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Bahrain Table of Contents

Bahrain

Internal Security

The Bahraini national police force was believed by most sources to number about 2,000 in 1992. In addition to the usual police functions, the mission of the force is to prevent sectarian violence and terrorist actions. Bahrain has a high proportion of native Shia, possibly 65 to 70 percent of the population. Iran tried to fuel existing resentment over the inferior place of Shia in the social and economic structure. The government sought to moderate the socioreligious cleavage by appointing Shia to a number of cabinet posts and senior civil service posts, although generally not in security-related positions. A failed coup d'état against the Al Khalifa in 1981 resulted in the expulsion or trial of many Shia dissidents; Iran had armed and trained most of those convicted. A number of persons were arrested in 1987 in another plot linked to Iran. In 1989 twenty-two persons were sentenced to prison by the Supreme Court of Appeal, sitting as the Security Court, for plotting to overthrow the government; no claim was made of Iranian involvement.

Two clandestine political groups with ties to Iran are active in Bahrain. The Islamic Front for the Liberation of Bahrain, which was responsible for the 1981 coup attempt, consists of militant Shia calling for violent revolution. The Islamic Call Party, which also has ties to Iran, is more moderate, calling for social and economic reforms. Two secular leftist groups with ties to Arab regimes and Arab nationalist organizations are the Popular Front for the Liberation of Bahrain and the National Front for the Liberation of Bahrain. Their influence appeared to be on the decline as of early 1993. The agencies of the Ministry of Interior, the police force, and the Security and Intelligence Service (SIS) maintain strict control over political activity. It is thought that their operations are extensive and highly effective. Detention and arrest can result from actions construed as antiregime activity, such as membership in illegal organizations, antigovernment demonstrations, possession or circulation of antiregime writings, or preaching sermons of a radical or extreme Islamist tone. The Department of State reported some loosening of controls in 1991 over actions previously regarded as subversive, reflecting the government's assessment that domestic and foreign threats to its security had receded.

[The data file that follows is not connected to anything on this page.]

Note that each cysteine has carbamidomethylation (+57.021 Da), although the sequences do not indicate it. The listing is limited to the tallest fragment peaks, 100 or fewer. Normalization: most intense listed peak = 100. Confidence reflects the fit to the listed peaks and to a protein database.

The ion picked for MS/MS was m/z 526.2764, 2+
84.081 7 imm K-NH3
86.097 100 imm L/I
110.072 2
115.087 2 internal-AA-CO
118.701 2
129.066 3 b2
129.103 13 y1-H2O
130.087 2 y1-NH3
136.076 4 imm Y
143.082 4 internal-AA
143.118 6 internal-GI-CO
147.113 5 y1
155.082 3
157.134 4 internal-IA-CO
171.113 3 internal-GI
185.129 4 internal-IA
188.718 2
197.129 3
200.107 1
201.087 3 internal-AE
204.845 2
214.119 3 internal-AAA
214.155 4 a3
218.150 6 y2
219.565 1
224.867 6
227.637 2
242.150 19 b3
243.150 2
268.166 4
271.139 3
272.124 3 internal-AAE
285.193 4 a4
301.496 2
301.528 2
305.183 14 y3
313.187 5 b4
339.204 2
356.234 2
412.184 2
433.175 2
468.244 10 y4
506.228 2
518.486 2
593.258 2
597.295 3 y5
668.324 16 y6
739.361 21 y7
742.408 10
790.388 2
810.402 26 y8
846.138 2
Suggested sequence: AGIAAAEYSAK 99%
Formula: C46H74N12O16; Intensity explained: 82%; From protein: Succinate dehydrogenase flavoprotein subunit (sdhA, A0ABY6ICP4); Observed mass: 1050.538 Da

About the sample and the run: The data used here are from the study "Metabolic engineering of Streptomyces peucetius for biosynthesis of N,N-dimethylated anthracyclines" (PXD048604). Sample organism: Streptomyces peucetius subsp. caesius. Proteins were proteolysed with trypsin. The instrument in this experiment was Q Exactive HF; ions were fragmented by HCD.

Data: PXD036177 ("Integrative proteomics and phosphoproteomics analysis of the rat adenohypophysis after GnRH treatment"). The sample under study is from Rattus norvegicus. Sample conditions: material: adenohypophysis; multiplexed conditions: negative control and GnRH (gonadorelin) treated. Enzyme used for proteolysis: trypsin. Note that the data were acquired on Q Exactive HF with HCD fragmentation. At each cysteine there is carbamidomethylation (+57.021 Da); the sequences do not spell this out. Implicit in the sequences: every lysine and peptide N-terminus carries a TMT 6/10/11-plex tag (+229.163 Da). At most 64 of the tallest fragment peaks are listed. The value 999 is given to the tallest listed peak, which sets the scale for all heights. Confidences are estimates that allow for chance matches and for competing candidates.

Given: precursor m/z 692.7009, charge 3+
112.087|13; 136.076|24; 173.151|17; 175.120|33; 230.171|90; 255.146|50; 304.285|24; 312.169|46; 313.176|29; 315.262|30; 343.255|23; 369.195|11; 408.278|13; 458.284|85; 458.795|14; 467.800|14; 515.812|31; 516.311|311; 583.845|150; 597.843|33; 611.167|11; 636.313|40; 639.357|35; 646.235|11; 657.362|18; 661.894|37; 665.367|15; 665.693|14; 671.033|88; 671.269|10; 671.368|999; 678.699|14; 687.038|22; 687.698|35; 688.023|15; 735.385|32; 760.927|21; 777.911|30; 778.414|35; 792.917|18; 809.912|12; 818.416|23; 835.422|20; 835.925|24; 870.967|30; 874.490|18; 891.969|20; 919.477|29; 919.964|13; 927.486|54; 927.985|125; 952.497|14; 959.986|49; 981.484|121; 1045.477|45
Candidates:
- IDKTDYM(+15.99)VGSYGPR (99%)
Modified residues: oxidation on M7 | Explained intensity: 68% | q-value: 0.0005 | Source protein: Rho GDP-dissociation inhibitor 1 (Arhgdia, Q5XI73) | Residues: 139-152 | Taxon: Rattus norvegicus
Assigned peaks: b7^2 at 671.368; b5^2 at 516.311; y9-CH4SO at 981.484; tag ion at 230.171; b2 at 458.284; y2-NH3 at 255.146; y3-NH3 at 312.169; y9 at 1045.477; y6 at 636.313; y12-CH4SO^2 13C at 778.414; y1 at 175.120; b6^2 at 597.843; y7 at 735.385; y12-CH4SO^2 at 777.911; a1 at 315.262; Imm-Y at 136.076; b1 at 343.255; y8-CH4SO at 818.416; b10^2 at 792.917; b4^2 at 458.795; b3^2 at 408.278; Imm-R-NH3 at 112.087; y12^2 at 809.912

Under the State Security Act of 1974, persons can be detained for up to three years, with a right of appeal after a period of three months and thereafter every six months. Arrested persons tried in ordinary criminal courts are provided the usual guarantees, such as public trials, the right to counsel (including legal aid if needed), and the right of appeal. Prisoners charged with security offenses are tried directly by the Supreme Court of Appeal, sitting as the Security Court. The procedural guarantees of the penal code do not apply: proceedings are in secret, and there is no right of judicial appeal, although cases can be referred to the amir for clemency.

According to Department of State human rights studies, there have been credible reports that the SIS engages in torture and mistreatment of detainees. Convictions in some cases have been based only on confessions that allegedly have been extracted by torture. There were, however, no confirmed cases of torture in 1991. The independent human rights group Amnesty International claimed that as of 1992 about seventy political prisoners, many with ties to banned Islamic groups, were serving sentences after unfair trials. Between 220 and 270 people were held in Bahraini jails in 1992. Of these, fewer than 100 were thought to be serving sentences for security offenses.

Data as of January 1993